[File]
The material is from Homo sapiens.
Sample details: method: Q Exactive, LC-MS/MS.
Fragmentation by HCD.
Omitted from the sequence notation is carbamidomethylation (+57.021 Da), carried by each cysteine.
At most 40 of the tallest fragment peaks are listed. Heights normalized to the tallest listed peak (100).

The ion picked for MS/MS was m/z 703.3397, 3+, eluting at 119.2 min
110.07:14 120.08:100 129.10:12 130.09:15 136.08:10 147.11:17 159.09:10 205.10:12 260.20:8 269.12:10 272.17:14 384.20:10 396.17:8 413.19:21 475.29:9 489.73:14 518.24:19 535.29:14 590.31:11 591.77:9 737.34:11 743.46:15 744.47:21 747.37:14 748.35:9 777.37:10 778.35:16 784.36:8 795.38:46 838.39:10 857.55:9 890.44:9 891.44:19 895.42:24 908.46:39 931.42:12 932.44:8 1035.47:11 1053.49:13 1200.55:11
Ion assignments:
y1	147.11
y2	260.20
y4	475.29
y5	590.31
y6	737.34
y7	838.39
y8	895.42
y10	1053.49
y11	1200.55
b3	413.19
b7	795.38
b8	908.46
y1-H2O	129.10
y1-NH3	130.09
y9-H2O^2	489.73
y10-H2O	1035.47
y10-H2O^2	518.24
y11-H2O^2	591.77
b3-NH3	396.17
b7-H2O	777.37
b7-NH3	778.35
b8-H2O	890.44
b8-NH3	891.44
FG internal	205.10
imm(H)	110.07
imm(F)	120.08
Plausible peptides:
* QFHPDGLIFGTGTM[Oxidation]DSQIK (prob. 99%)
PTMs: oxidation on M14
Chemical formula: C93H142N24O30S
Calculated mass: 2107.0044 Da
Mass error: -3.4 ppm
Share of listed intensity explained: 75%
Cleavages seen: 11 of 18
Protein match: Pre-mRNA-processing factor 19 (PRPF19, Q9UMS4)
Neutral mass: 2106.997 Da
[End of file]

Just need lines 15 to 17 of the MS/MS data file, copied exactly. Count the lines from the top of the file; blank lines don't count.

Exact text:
y8	895.42
y10	1053.49
y11	1200.55